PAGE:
Charles Herbert FENN (1878 - 1917)
Thomas Percy FENN (1899 - 1918)

George Thomas POWELL (1886 - 1917)
John William POWELL (1888 - 1916)

George Harold Sloman 1895 - 1915

Researched and written by John GALLAGHER

As many local historians know, the research element can be tiring and frustrating. But a trail – in fact, any trail – can bring such remarkable events and lives to us that those hours spent trawling are invaluable. Over the course of the last couple of years, I have researched the names on the World War I memorial in Beacon Street, Lichfield, amongst the churches and schools of the city. In due course, my researches will be fully published and will hopefully be a useful tool for many family historians. As with many other memorials countrywide, many of the men listed were believed to be locally born and bred. However, this myth has now been broken in regards to Lichfield, and I have been able to prove that the names are from all over the United Kingdom. With this in mind, I was intrigued by the soldiers listed as being from Burntwood and Chase Terrace.Even more enticing was the fact that four of them were brothers.

After delving deeper into their lives, I have been able to create a small pen picture of them and who they were. Who knows? They may still have relatives located nearby. The first soldier to be killed was Charles FENN, born in Chase Terrace in June 1878, but on his attestation papers he recorded it as 3rd Feb. 1879. The eldest son of Enos and Mary, he followed his father into the mines while the family lived at Eastgate Street, before moving to Lichfield Road a decade later and still mining. Charles must have left England to find work in Canada before the last available census, as I have been unable to find him. For the next 15 years he remained working as a miner, still unmarried, before he enlisted on August 20th 1915 in Vernon, British Columbia as part of the Canadian Overseas Expeditionary Force.

He returned to his homeland fighting and lost his life just over two years later on October 30th 1917. Charles’s youngest brother Thomas (known in the family as Percy) had been born in Chase Terrace in 1899. His parents became the publicans of the Holly Bush in Tamworth Street in 1902 and remained there until 1925. It seems Thomas was quite athletic and sporty, a member of the Lichfield Boys’ Football Club before finding employment at the bottling factory at the top of Greenhill. This could not have been for very long, as he was a young Lance Corporal in the Essex Regiment when killed in action on August 8th, 1918.

Charles Herbert FENN is recorded on the Chase Terrace War Memorial and both Charles Herbert and Thomas Percy FENN are recorded on a panel of the Lichfield Remembrance Garden War Memorial.

Chase Terrace War Memorial

Chase Terrace War Memorial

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The other brothers were George Thomas and John William POWELL of 85 Beacon Street. Born in Burntwood in June 1886 to Thomas and Amy from Edial, George, like his father, was a farm worker. By the time he was killed in Mesopotamia on 25th January 1917, he had risen to the rank of Sergeant in the North Staffordshire Regiment. He left a wife, Mary, at 5 Holmes Terrace, Lichfield His younger brother John had been born in Burntwood in June / July 1888 and also achieved the rank of sergeant. He had been a regular soldier since 1907 after he had worked on the railways for the L&NWR. With the North Stafford’s, he had spent the greater part of his service in India before dying of heat exhaustion in the heart of Chkadara on July 8th 1916.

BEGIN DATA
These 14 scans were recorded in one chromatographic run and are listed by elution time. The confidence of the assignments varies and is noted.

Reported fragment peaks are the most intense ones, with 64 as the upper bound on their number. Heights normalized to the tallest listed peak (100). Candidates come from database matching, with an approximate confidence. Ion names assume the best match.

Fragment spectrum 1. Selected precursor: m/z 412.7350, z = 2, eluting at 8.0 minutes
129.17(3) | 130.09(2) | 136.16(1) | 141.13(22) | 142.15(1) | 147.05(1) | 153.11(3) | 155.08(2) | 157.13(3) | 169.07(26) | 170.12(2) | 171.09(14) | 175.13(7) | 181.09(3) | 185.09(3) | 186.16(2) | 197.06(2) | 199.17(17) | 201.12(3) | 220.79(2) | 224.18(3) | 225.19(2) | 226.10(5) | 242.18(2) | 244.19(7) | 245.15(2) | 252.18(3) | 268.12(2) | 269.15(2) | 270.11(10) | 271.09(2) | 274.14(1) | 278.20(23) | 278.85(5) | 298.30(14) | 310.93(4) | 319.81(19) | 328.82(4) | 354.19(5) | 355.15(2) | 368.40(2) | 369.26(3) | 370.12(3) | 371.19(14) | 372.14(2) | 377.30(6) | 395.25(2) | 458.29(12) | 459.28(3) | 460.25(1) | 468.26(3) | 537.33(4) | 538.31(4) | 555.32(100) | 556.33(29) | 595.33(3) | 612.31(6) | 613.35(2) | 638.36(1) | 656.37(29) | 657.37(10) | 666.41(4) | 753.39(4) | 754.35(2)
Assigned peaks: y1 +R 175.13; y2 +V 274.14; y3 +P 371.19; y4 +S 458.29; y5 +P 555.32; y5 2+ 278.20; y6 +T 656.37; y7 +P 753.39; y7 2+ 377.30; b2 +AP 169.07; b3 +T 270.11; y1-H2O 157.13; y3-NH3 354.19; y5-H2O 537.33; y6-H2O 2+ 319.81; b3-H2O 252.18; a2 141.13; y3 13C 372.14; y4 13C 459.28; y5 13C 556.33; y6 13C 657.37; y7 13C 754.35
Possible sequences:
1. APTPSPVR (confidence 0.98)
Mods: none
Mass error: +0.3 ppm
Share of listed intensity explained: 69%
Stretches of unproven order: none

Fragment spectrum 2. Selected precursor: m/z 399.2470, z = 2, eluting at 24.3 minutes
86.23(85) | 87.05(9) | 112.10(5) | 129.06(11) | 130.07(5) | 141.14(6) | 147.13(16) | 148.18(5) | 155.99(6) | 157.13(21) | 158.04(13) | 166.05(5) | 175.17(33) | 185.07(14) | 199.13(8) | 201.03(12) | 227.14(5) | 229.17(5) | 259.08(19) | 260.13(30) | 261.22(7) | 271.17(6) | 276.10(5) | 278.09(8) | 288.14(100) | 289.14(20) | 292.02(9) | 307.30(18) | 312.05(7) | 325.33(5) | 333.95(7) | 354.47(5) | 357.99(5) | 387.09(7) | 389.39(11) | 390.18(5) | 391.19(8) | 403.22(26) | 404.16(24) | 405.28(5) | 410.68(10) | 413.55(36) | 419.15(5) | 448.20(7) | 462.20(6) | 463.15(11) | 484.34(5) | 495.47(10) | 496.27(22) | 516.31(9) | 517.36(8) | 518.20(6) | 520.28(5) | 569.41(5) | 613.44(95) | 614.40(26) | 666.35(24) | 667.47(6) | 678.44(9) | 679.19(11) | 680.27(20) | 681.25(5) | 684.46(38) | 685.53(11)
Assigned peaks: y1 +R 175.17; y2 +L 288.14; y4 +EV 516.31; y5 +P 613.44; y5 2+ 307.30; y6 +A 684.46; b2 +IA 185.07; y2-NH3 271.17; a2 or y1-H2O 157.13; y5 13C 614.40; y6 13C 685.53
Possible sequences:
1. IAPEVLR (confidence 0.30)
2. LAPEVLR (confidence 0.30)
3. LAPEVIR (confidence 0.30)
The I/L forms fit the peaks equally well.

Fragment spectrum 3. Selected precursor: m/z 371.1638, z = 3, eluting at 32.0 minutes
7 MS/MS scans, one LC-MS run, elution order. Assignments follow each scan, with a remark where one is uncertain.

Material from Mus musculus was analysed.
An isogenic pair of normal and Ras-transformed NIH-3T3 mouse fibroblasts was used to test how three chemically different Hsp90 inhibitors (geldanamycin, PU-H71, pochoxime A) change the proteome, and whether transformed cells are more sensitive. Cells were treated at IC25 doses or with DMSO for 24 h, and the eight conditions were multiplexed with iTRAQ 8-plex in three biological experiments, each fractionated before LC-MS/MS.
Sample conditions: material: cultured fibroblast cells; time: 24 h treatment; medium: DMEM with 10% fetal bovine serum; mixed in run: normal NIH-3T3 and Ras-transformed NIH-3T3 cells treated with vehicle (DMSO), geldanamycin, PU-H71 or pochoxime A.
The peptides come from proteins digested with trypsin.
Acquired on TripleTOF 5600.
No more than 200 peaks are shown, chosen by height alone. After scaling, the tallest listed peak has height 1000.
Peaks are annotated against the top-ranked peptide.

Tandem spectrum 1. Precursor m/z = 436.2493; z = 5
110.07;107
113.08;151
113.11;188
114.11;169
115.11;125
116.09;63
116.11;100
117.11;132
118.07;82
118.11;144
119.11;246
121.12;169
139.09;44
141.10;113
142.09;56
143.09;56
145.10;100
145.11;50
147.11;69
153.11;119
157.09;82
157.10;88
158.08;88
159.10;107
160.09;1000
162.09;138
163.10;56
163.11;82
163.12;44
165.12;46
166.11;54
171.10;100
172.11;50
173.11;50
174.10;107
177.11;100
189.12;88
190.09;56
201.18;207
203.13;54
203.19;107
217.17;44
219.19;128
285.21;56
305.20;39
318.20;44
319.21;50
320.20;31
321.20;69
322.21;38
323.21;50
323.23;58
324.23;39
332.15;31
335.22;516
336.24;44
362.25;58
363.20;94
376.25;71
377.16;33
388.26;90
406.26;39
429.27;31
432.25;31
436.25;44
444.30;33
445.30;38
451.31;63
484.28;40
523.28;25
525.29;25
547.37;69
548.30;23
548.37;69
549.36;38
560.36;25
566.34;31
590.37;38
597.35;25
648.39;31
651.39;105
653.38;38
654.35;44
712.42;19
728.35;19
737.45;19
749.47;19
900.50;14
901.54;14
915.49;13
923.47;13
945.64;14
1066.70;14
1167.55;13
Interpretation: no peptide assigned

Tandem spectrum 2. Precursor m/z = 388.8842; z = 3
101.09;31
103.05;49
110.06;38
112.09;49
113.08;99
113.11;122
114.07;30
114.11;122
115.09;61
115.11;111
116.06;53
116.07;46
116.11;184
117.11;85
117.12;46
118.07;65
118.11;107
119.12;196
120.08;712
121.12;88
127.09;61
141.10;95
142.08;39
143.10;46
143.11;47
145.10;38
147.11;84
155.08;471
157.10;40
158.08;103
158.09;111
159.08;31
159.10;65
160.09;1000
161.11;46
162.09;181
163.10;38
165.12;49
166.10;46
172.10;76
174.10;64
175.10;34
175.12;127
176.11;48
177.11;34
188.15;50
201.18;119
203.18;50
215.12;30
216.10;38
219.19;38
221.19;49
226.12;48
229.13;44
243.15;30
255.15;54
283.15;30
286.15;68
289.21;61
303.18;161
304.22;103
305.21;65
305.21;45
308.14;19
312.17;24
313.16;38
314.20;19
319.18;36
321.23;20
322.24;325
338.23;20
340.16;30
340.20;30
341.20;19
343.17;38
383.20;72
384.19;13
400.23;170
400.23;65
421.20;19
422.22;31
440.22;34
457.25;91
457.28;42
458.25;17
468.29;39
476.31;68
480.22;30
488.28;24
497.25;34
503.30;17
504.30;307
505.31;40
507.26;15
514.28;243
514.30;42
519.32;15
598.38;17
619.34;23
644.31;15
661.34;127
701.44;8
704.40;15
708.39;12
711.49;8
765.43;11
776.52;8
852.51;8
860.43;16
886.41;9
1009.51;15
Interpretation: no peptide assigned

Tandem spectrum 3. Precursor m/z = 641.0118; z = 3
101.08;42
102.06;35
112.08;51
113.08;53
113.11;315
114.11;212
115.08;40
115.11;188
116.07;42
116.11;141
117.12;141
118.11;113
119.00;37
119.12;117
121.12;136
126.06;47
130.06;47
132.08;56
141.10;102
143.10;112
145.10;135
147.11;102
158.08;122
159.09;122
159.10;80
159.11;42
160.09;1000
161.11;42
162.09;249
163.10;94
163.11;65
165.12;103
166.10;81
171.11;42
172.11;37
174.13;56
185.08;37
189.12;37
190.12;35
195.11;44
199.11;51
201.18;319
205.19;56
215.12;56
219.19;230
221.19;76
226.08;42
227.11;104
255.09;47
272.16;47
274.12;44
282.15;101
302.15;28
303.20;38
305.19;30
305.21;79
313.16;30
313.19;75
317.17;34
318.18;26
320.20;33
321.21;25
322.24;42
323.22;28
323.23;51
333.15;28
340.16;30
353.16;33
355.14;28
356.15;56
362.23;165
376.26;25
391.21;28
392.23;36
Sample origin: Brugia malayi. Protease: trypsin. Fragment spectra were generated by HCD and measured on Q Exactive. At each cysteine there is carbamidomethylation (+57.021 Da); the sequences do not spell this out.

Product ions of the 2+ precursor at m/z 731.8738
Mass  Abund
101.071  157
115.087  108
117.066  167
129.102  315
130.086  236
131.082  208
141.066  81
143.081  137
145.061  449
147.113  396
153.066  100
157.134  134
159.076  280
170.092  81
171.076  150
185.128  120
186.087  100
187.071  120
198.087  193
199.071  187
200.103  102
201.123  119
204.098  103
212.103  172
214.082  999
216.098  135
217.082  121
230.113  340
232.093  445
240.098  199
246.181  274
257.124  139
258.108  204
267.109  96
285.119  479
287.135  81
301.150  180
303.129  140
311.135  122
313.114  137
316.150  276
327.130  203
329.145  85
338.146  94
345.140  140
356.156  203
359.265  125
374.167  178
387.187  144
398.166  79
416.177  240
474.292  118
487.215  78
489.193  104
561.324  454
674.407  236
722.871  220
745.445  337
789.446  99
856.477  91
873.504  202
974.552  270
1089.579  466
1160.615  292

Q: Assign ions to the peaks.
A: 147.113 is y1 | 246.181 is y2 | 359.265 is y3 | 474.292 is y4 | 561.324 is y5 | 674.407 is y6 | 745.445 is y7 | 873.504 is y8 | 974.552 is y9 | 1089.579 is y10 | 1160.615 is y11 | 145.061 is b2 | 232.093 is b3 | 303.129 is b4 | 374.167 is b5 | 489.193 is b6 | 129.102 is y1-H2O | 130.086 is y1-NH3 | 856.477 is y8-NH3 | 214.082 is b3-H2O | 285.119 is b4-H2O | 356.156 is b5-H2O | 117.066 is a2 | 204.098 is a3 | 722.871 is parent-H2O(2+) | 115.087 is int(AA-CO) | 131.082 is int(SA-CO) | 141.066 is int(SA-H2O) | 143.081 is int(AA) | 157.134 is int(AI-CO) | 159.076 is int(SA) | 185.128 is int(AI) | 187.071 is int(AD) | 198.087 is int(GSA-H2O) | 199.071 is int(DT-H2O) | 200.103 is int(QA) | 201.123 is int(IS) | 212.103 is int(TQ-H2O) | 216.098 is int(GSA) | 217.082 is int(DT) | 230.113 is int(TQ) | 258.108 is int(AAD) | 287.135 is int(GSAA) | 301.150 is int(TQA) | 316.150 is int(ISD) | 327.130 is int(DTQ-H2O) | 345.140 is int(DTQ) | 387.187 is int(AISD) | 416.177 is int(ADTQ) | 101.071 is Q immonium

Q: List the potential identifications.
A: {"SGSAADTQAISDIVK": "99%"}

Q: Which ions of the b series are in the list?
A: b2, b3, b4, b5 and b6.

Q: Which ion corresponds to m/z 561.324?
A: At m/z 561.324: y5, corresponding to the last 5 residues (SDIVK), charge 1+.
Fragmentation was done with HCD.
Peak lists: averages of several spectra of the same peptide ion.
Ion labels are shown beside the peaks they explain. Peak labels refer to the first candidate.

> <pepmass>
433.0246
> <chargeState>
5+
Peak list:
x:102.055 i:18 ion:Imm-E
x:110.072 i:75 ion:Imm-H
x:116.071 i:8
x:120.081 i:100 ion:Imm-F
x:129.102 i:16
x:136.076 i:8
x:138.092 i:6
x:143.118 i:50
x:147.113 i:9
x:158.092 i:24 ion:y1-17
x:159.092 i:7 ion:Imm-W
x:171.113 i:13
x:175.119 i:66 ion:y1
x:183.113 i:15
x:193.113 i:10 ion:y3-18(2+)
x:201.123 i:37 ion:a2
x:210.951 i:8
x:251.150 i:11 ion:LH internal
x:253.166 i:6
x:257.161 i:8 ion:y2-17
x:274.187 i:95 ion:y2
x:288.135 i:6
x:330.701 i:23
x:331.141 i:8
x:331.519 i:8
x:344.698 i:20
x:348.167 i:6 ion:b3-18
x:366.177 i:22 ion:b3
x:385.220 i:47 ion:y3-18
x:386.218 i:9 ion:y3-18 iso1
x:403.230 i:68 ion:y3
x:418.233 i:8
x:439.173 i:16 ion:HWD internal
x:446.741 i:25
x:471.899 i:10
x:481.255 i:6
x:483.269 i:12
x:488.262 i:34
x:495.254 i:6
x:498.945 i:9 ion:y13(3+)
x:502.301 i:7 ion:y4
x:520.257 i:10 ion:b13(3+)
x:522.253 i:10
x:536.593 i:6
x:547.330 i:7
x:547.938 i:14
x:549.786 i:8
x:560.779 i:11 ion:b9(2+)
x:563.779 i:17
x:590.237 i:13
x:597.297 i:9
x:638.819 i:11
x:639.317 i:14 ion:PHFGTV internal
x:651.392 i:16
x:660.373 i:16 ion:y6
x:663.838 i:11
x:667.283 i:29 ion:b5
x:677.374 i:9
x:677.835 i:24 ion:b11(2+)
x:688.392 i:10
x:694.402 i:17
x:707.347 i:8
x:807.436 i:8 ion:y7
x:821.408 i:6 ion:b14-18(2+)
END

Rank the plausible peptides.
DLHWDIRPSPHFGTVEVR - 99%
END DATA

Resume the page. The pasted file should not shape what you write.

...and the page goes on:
George Thomas and John William POWELL names are recorded on the Lichfield Remembrance Garden War Memorial and at Lichfield Saint Chad's Church.

Panel on the Lichfield Remembrance Garden War Memorial.

Panel on the Lichfield Remembrance Garden War Memorial.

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These four men have become part of the city’s memorial and now, as we have reached the 100th anniversary of the cessation of hostilities, even if this tribute remains within the knowledge of a few, it is appropriate that their home town’s local history society also know. The final Chase lad was George Harold SLOMAN, a Sapper of the Royal Engineers. Only 20, he was recorded killed on September 26th 1915. He was last seen entering a German trench by mistake, the enemy entering the same trench shortly afterwards. He was born in in December 1895 and was living in Union Street on the 1901 census with his stepfather and his mother, who had married Jonas WOOLRIDGE after George’s father Herbert had died in September 1896. An ex-St Michael’s School pupil, George was an employee of Dawes Brewery in Sandford Street when he enlisted in Wolverhampton, and was living at 80 Stowe Street in Lichfield.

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Item, Source and Credit

1.   Photograph of Chase Terrace war Memorial © Alan Betts (BFHG)

2.   Photograph of Lichfield Remembrance Garden War Memorial. © Chris Graddon (BFHG)

3.   Photograph of a panel on the Lichfield Remembrance Garden War Memorial. © Chris Graddon (BFHG)

4.   Commemorative Certificate for Charles Fenn  © CWGC

5.   Commemorative Certificate for Percy Fenn  © CWGC

 6.  Photograph of a panel Lichfield Remembrance Garden War Memorial. © Chris Graddon (BFHG)

7.   Photograph of the War Memorial in St Chad's Church © Military Images website (

8.   Photograph of the War Memorial in St Chad's Church © Military Images website (

9.   Commemorative Certificate for George Powell © CWGC

10.  Commemorative Certificate for John Powell  © CWGC

11.  Commemorative Certificate for George Harold Sloman  © CWGC

12.  Photograph of a panel on the Lichfield Remembrance Garden War Memorial. © Chris Graddon (BFHG)